Background: Within the context of the ongoing overdose crisis and limitations of conventional opioid treatments, the scale-up of injectable hydromorphone (HDM) and diacetylmorphine (DAM) as evidenced-based treatments is currently underway in some settings in Canada. Past research has underscored the importance of treatment initiation in shaping onward treatment trajectories, however structural factors that influence participants' motivations to access injectable HDM or DAM have not been fully characterized. This study examines peoples' motivations for accessing HDM/DAM treatment and situates these within the social and structural context that shapes treatment delivery by employing the concept of structural vulnerability.
Methods: Fifty-two individuals enrolled in injectable HDM/DAM programs were recruited from four community-based clinical programs in Vancouver, Canada to participate in qualitative semi-structured interviews. Approximately 50 h of ethnographic fieldwork was also completed in one clinical setting, and one-on-one with participants public spaces. Interview transcripts and ethnographic fieldnotes were analyzed through a structural vulnerability lens with a focus on treatment initiation.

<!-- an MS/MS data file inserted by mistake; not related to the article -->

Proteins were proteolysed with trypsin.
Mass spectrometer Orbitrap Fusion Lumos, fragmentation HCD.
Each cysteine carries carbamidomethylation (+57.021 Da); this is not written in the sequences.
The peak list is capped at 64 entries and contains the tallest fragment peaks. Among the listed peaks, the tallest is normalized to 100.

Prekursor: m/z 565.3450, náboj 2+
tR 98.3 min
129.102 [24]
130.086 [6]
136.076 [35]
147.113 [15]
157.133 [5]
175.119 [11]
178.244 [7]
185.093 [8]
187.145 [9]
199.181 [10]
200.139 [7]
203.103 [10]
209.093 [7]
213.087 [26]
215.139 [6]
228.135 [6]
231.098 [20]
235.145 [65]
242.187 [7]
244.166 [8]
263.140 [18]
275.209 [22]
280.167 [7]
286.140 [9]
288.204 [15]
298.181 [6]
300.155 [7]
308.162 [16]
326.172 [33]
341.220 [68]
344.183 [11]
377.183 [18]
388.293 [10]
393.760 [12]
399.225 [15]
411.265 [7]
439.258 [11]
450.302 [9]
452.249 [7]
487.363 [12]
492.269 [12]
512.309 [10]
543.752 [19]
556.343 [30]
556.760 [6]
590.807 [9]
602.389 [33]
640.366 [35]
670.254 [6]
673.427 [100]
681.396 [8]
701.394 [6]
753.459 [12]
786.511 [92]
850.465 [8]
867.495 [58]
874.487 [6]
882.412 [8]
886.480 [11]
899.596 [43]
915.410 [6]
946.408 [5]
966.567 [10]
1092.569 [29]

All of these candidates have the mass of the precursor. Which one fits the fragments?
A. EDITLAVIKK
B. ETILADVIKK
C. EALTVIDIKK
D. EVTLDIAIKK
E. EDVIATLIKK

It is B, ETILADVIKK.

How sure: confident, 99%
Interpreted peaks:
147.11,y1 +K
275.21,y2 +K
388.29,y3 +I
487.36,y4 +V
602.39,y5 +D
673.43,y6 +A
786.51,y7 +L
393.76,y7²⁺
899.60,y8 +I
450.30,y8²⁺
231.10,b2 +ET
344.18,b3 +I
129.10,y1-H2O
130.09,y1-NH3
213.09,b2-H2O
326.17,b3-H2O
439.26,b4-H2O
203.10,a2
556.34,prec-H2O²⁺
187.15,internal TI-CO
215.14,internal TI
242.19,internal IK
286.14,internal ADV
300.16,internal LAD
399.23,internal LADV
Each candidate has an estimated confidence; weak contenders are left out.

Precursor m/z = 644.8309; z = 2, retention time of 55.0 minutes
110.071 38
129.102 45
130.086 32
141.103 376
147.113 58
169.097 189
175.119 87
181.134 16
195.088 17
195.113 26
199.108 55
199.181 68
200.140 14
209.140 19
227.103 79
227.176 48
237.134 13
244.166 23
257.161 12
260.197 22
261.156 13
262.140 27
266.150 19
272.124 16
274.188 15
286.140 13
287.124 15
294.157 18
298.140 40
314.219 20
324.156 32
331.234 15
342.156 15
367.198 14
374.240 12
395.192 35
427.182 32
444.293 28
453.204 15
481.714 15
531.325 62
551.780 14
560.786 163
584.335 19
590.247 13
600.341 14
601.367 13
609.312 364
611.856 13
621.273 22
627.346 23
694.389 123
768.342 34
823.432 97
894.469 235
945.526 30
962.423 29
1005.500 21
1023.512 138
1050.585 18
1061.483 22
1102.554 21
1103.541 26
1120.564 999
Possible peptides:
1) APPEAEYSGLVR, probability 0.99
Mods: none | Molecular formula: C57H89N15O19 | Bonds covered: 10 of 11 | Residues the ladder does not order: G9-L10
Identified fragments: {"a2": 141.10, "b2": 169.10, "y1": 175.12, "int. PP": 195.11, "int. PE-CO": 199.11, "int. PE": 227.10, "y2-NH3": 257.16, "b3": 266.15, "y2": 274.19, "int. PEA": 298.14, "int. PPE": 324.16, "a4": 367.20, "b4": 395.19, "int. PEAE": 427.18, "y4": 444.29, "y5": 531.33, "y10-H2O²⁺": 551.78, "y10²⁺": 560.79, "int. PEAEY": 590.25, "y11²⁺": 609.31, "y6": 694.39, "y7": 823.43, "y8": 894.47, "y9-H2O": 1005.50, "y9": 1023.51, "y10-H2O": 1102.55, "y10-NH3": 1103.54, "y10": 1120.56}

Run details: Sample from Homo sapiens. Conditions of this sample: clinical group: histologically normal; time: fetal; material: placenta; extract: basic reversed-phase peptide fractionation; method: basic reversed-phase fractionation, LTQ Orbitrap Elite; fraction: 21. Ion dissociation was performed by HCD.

Results: Participants' previous experiences and perceptions of other drug treatments (e.g. methadone) foregrounded their initiation of injectable HDM/DAM. Social and structural factors (e.g. fentanyl-adulterated drug supply, poverty, drug criminalization) influenced participants' motivations to address immediate physical risks and their initial perception of this treatment's ability to align with their opioid use experiences. Similar social and structural factors that drive immediate physical risks, were also evidenced in participants' motivations to make changes in their daily lives and to address broader opioid use goals.
Conclusion: Participants descriptions of their motivations to initiate HDM/DAM highlight how structural vulnerabilities shaped participants' experiences initiating injectable HDM/DAM.
Keywords: Addiction treatment; Harm reduction; Opioid use disorder; Qualitative research.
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